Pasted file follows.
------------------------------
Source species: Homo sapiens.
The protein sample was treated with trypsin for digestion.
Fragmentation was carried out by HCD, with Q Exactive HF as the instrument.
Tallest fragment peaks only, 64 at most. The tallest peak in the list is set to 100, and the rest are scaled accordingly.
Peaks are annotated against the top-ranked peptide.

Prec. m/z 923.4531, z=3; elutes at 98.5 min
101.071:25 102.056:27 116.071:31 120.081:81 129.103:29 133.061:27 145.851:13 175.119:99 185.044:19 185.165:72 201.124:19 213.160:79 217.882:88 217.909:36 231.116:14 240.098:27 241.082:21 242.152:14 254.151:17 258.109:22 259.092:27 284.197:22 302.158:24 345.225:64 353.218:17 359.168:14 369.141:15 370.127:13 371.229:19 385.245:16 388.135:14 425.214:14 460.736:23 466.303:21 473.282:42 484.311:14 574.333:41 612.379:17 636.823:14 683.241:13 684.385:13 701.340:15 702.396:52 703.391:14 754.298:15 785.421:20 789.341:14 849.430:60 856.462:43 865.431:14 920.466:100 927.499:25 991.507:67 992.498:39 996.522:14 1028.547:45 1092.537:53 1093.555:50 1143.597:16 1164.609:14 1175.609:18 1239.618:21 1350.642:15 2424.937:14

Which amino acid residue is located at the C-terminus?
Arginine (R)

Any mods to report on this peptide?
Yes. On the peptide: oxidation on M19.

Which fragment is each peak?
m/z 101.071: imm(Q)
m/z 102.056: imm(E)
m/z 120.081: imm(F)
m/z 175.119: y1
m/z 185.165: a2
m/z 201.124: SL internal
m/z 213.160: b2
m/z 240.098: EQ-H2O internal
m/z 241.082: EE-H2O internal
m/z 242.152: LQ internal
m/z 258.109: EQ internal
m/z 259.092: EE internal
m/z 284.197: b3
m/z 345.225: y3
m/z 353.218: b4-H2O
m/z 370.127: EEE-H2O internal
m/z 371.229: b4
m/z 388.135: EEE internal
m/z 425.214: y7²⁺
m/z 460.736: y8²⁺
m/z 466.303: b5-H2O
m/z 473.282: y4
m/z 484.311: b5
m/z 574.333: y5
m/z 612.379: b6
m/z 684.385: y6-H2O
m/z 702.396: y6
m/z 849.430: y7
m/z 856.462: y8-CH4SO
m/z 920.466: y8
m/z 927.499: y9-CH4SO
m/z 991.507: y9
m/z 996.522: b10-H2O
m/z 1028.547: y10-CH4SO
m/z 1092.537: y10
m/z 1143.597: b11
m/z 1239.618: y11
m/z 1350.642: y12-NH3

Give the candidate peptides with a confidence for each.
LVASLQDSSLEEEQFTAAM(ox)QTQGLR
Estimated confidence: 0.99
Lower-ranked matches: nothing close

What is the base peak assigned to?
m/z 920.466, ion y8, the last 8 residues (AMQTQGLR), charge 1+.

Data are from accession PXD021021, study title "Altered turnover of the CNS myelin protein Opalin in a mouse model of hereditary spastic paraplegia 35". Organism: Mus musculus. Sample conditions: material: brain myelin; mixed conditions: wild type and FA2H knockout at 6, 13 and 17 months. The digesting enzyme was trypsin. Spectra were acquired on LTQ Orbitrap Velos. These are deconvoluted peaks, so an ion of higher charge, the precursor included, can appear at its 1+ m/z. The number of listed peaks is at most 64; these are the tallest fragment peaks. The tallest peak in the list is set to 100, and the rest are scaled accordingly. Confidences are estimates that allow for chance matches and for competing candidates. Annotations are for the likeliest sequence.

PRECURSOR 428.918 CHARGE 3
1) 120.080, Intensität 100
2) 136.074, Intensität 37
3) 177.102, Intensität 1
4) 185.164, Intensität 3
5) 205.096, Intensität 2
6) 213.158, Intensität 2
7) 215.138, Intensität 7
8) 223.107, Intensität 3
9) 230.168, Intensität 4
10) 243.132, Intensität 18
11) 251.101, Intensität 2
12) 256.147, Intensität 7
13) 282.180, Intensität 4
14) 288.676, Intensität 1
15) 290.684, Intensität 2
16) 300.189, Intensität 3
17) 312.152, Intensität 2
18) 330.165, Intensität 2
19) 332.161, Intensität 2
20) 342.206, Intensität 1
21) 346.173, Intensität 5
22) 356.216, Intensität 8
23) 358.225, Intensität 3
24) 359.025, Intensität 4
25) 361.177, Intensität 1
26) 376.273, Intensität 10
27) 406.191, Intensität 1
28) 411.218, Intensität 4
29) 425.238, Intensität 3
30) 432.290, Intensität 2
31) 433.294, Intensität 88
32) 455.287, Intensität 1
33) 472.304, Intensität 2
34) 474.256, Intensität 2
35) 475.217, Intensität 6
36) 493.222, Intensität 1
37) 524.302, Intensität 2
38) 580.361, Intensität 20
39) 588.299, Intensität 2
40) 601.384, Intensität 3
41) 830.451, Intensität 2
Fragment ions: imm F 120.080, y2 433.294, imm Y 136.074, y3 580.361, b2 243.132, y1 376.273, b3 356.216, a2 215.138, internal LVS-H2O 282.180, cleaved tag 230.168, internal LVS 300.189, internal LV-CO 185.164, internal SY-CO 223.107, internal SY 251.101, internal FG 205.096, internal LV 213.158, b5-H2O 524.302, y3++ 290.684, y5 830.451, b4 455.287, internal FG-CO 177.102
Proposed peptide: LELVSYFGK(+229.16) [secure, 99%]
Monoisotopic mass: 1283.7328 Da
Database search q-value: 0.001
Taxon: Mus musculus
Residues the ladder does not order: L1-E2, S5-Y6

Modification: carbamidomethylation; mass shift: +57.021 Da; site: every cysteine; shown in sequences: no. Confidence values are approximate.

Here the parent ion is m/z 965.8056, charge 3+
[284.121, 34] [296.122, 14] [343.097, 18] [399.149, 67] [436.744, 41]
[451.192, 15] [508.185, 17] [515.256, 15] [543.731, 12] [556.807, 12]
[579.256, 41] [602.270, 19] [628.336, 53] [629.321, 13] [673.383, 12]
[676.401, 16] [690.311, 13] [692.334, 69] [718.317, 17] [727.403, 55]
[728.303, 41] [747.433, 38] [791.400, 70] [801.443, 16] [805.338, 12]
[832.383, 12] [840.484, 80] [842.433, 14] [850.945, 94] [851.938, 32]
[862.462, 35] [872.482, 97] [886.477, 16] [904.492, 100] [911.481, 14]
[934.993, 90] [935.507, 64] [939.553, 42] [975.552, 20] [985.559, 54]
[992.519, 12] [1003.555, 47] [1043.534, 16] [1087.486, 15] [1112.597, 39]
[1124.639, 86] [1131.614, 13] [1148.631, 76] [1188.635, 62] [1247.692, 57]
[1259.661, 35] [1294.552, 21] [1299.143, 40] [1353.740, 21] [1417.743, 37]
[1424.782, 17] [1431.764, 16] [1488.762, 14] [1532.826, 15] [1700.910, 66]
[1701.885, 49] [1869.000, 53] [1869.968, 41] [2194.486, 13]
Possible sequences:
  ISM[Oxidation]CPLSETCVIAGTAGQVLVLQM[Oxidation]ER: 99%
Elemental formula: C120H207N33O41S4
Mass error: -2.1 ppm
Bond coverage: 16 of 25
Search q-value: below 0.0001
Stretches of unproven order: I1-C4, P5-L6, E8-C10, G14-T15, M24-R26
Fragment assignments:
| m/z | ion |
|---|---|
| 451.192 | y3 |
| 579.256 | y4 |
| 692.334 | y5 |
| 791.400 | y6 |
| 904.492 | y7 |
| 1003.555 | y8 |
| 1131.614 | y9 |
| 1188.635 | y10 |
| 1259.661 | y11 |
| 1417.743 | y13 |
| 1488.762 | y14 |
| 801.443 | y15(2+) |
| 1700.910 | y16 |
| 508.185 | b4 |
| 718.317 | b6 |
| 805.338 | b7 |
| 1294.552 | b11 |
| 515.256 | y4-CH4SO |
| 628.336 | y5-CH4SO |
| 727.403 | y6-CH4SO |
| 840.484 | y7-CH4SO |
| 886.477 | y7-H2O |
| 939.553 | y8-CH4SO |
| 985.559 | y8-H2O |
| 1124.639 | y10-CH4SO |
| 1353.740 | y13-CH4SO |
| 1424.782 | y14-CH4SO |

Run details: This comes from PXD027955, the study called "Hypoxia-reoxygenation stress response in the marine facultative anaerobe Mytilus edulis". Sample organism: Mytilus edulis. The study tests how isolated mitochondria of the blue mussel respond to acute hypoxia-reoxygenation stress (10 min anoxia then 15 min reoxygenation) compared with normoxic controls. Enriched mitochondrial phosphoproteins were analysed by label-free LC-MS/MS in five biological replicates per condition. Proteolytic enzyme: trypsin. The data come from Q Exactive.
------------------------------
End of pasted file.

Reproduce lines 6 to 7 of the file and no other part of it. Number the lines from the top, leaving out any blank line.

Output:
Prec. m/z 923.4531, z=3; elutes at 98.5 min
101.071:25 102.056:27 116.071:31 120.081:81 129.103:29 133.061:27 145.851:13 175.119:99 185.044:19 185.165:72 201.124:19 213.160:79 217.882:88 217.909:36 231.116:14 240.098:27 241.082:21 242.152:14 254.151:17 258.109:22 259.092:27 284.197:22 302.158:24 345.225:64 353.218:17 359.168:14 369.141:15 370.127:13 371.229:19 385.245:16 388.135:14 425.214:14 460.736:23 466.303:21 473.282:42 484.311:14 574.333:41 612.379:17 636.823:14 683.241:13 684.385:13 701.340:15 702.396:52 703.391:14 754.298:15 785.421:20 789.341:14 849.430:60 856.462:43 865.431:14 920.466:100 927.499:25 991.507:67 992.498:39 996.522:14 1028.547:45 1092.537:53 1093.555:50 1143.597:16 1164.609:14 1175.609:18 1239.618:21 1350.642:15 2424.937:14